Points to Paulina Porizkova for being brutally honest in her HuffPost.com essay, "Ending a Midlife Affair With Meds," in which she comes clean about what she calls her "dirty little secret," a two-year stint on the antidepressant Lexapro.
To her credit, the former model/actress/novelist/America's Next Top Model judge doesn't shy away from describing the agonizing panic attacks that prompted her to start taking Lexapro in the first place, nor does she gloss over the lack of libido she suffered while taking the drug or the painful process of withdrawal.
I just wish she could have written about her experience without the aforementioned "dirty little secret" reference and others along the same lines. Porizkova's words make antidepressants sound like an easy way out, the lazy woman's way to happiness. She makes antidepressants sound like an option, and the truth is, for many people, they're not.
Calling antidepressants "the emotional equivalent of plastic surgery" and comparing being medicated to "going through life anesthetized and smooth with all the self-awareness of a slug," clearly Porizkova falls into the other camp: Those who benefit from the temporary use of antidepressants as a sort of bridge over troubled waters (Porizkova cites her shifting hormones, the growing independence of her children, and a flailing career as reasons for her own bout with depression and anxiety).
There's been buzz for years about the wide usage of SSRIs like Lexapro, Prozac, and Celexa, particularly among women, and whether or not the majority of these prescriptions are really necessary. Everyone wants to know why women are suddenly so depressed.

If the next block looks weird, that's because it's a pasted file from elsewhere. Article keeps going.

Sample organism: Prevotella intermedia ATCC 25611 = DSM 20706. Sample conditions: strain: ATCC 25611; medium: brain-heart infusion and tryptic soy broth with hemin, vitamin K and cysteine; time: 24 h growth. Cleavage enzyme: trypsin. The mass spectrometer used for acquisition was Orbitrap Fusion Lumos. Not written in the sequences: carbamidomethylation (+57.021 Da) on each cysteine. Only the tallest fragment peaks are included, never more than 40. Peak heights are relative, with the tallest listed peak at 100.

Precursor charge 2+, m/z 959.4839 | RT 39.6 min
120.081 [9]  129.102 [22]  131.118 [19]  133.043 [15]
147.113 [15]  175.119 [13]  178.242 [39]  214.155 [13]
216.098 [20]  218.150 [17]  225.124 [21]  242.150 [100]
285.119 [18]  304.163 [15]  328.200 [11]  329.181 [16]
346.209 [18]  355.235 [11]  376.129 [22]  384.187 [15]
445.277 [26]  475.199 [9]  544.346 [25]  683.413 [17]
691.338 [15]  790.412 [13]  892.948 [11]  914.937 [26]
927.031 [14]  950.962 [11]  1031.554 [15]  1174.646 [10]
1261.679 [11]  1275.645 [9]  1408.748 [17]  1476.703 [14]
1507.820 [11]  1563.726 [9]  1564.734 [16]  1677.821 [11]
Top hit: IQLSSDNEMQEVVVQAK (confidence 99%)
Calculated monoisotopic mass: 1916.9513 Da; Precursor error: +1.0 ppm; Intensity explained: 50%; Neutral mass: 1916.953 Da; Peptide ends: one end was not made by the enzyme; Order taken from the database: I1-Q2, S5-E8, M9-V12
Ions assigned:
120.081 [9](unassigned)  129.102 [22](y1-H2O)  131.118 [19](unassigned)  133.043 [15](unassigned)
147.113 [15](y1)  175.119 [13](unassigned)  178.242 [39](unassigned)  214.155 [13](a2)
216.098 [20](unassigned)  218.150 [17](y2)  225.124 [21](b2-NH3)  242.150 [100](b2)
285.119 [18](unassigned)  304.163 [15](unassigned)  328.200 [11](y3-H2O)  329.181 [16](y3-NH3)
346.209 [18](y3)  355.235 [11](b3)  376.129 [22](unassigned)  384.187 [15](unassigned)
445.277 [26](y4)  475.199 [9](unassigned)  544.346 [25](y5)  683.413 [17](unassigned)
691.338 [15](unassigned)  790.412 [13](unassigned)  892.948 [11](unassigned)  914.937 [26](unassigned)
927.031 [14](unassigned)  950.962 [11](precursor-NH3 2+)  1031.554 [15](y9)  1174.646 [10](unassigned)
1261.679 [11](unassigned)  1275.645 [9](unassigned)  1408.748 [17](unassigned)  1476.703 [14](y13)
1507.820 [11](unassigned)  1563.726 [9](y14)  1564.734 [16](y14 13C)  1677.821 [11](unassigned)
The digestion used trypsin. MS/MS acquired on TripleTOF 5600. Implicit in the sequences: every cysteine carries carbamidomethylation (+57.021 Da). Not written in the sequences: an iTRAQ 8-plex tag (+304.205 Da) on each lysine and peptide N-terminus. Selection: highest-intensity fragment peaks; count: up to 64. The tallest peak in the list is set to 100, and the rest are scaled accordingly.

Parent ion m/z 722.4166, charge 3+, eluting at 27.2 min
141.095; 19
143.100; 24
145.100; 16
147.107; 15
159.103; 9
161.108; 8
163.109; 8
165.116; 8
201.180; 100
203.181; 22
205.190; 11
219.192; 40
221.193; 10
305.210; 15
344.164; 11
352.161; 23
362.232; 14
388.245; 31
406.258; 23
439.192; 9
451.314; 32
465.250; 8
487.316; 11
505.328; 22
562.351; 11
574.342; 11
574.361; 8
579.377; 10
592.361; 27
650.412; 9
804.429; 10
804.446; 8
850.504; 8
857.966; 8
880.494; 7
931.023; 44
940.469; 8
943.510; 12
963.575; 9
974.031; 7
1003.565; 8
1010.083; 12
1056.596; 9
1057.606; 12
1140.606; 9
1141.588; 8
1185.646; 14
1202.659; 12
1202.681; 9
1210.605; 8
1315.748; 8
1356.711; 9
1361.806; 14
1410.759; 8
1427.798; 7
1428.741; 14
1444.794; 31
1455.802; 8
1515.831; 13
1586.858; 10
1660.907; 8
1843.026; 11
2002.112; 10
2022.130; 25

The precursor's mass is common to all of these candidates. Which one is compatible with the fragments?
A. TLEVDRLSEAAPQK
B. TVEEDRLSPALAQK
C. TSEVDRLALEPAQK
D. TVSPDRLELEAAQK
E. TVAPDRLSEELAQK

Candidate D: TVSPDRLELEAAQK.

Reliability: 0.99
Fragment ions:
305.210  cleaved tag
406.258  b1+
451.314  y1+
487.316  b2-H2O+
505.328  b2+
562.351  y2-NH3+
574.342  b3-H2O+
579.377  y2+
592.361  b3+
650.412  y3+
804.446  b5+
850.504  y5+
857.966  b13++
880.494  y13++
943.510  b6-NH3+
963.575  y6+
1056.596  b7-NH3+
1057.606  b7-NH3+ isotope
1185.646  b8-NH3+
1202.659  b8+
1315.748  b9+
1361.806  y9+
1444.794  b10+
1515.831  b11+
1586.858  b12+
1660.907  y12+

Maybe we've been depressed all along, but we just didn't know what to call it or how to treat it. Would Brooke Shields, Carrie Fisher, or Catherine Zeta-Jones, all of whom have publicly shared their battles with mental illness, have joined the ranks of these women without modern medicine?
Then there's the list of women from history whose attempts to self-medicate did them in: Judy Garland, Marilyn Monroe. I can't begin to imagine what their futures might have looked like had they lived during the age of antidepressants. I also can't help but think that recent tragedies like the mother who killed herself and her children by driving her car into the Hudson River might have been averted if the woman behind the wheel was receiving proper psychiatric treatment.
I know that Porizkova doesn't mean to slight the women in true medical need of antidepressants. I just hope that reading her essay won't shame anyone into going off meds without consulting their doctor.
Do you think antidepressants save lives?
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